Or, No Wonder All You Dumbass Motherfuckers Are Going Out of Business
It's one of those things the undeniability of which forces me to acknowledge, however grudgingly, the fact that my personal world view does not extend to the entire universe: Not everybody wants an old car. Not everybody wants an interesting car. Not everybody wants a two-thousand-dollar car they then have to spend two thousand dollars annually to keep on the road. Despite a veritable cosmos of ebaymotors awesomeness at their fingertips, many people want nothing more than a car that is economical, runs dependably, and provides them some small modicum of comfort.
What the fuck, right? It's weird. But my girlfriend Patricia is one of those people. And with her '98 Sentra having reached a state where it resembled less an automobile than just a heavy, noisy, somewhat portable oil sieve, she enlisted my aid in finding a car that would be something different than one I would buy for myself. I grilled her about her priorities, likes and dislikes, what she was looking to spend. One by one my candidates fell away. The QIII Maserati
was out. Ditto the Milano
. This wasn't fun at all.
Eventually we winnowed the field down to a few possibilities. She liked newish small Volvos. She liked the last-generation Mazda 3. And she could see herself in a Civic, even though she hates the idea of driving a "teacher car" (she's a teacher). Those are all great choices, I assured her. You can't go wrong with any of them. Let the shopping begin.
First stop: Dick Ide Honda Pontiac. We spot a brace of late-model Civics out front of the Pontiac showroom and wander over. Salesman approaches, is friendly, not pushy, offers to get keys if we want to test drive anything. We sample a couple of four-door Civics, both low-mileage trade-ins. It's the first time I've driven a new Honda in more than a decade, and it's hard not to be impressed. The Civic in its current U.S. four-door form
is to my eye one of the most handsomely modern small cars on the road, futuristic in a way that is largely disguised by fundamentally pleasing proportions and smart detailing. Getting behind the wheel only reinforces the impression of otherworldliness hinted at by the exterior: it feels strangely perfect, as if delivered from some more advanced civilization. So refined in its manner, so seamless in its presentation, it seems less a conventional vehicle than some sort of sexless Marilyn Mansonesque
automotive android. Patricia isn't thrilled exactly but likes it well enough and feels comfortable behind the wheel. This will be our fallback.
Next up: Mazdas. The guy at the dealer down the street explains apologetically that Mazda doesn't give their own dealers first shot at cars coming off lease and sends them instead to auction. So if we want a low-mileage, last-generation 3
—which we do: Patricia isn't interested in spending another ten grand for a brand new car and doesn't like the new 3s' weird Jim Carrey grin
anyway—our options are limited to ebaymotors and those sketchy Auctions Direct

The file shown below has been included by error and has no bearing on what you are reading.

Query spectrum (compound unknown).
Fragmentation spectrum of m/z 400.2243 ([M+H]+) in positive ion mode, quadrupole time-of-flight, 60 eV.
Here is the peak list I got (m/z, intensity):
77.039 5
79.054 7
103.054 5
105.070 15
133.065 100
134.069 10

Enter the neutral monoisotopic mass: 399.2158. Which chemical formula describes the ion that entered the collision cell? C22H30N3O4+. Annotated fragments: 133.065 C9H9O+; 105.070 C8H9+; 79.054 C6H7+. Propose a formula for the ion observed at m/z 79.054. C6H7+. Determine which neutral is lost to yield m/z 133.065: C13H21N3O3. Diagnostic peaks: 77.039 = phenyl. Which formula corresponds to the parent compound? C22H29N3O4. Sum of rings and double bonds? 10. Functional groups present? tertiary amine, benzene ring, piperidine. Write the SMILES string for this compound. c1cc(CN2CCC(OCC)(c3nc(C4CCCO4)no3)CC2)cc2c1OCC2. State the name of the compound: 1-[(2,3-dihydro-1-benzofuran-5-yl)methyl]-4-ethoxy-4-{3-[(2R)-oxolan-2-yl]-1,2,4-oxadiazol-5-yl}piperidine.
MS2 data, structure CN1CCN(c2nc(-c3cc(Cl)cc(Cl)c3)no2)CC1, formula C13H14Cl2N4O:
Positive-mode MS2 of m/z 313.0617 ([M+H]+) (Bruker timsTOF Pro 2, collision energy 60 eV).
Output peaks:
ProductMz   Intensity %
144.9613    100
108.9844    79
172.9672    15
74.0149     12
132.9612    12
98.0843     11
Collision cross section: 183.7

places. When we'd kinda like to, you know, actually drive
the car first, and have a place to take it for warranty work when something goes wrong. Mazda 3 is out.
Onward. Local Volvo dealership has hardly any used models and none that we're interested in. Little mom-and-pop Volvo place out in the 'burbs though has a small lot full of possibilities, including one so understated that I didn't notice it until we were walking away: an '05 V70R
. Three hundred horsepower, four wheel drive, gunmetal gray with a gorgeous orange leather interior, 70,000 miles, asking mid-teens—less
than the Civics we were driving. Ummm...? Patricia loves
it. Total wolf in sheep's clothing, the exact opposite of a teacher's car. I'm soft-selling, pointing out that the mileage is a little worrisome for something with this kind of power and complexity, at least as far as her priorities are concerned, but really I just want to drive the freaking thing. Only problem: nobody's around. I call the number listed on their web site. No answer. No voicemail. Well okay then.
I find something for us to test drive at a Mercury-Dodge-Jeep emporium instead, a late-model, low-mileage S40
, asking high teens. I've driven these before and they're pleasant and competent, if unremarkable, cars. It takes a while for the smarmy salesguy to notice us nosing around the lot but eventually he does and I explain that we'd just like to take the Volvo for a spin. Instead he brings us inside and sits us down in his office and starts going through the rigamarole of what we're looking for, what kind of payment we can swing, etc., all the while apologizing and explaining that he's really a terrible salesman and doesn't really know that much about cars and has only been doing this for six months after getting laid off from his job in manufacturing. Nothing like the fine edge of desperate pathos to polish off your typically douchey car-shopping experience. After dutifully taking down what information we're willing to give him, he disappears to get plates and the keys. He will not return for twenty minutes.